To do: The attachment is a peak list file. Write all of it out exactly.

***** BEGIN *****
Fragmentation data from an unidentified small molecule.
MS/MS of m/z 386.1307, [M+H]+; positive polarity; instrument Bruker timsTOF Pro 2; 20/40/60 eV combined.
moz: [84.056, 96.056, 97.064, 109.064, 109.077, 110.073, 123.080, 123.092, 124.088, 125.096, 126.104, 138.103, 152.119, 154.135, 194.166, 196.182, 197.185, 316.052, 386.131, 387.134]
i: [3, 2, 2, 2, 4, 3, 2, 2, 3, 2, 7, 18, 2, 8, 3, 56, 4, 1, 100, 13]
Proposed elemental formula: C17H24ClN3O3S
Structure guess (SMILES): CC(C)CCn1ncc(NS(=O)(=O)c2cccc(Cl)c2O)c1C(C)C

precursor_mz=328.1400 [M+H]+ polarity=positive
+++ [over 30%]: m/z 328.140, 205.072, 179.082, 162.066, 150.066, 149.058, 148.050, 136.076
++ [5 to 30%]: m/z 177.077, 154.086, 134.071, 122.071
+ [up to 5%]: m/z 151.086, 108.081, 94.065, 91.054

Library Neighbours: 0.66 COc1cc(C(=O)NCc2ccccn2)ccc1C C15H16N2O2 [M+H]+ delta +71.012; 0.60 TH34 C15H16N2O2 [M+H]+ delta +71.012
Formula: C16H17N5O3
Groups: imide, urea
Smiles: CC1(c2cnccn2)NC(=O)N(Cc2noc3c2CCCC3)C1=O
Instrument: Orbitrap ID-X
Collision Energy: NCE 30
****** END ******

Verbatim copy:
Fragmentation data from an unidentified small molecule.
MS/MS of m/z 386.1307, [M+H]+; positive polarity; instrument Bruker timsTOF Pro 2; 20/40/60 eV combined.
moz: [84.056, 96.056, 97.064, 109.064, 109.077, 110.073, 123.080, 123.092, 124.088, 125.096, 126.104, 138.103, 152.119, 154.135, 194.166, 196.182, 197.185, 316.052, 386.131, 387.134]
i: [3, 2, 2, 2, 4, 3, 2, 2, 3, 2, 7, 18, 2, 8, 3, 56, 4, 1, 100, 13]
Proposed elemental formula: C17H24ClN3O3S
Structure guess (SMILES): CC(C)CCn1ncc(NS(=O)(=O)c2cccc(Cl)c2O)c1C(C)C

precursor_mz=328.1400 [M+H]+ polarity=positive
+++ [over 30%]: m/z 328.140, 205.072, 179.082, 162.066, 150.066, 149.058, 148.050, 136.076
++ [5 to 30%]: m/z 177.077, 154.086, 134.071, 122.071
+ [up to 5%]: m/z 151.086, 108.081, 94.065, 91.054

Library Neighbours: 0.66 COc1cc(C(=O)NCc2ccccn2)ccc1C C15H16N2O2 [M+H]+ delta +71.012; 0.60 TH34 C15H16N2O2 [M+H]+ delta +71.012
Formula: C16H17N5O3
Groups: imide, urea
Smiles: CC1(c2cnccn2)NC(=O)N(Cc2noc3c2CCCC3)C1=O
Instrument: Orbitrap ID-X
Collision Energy: NCE 30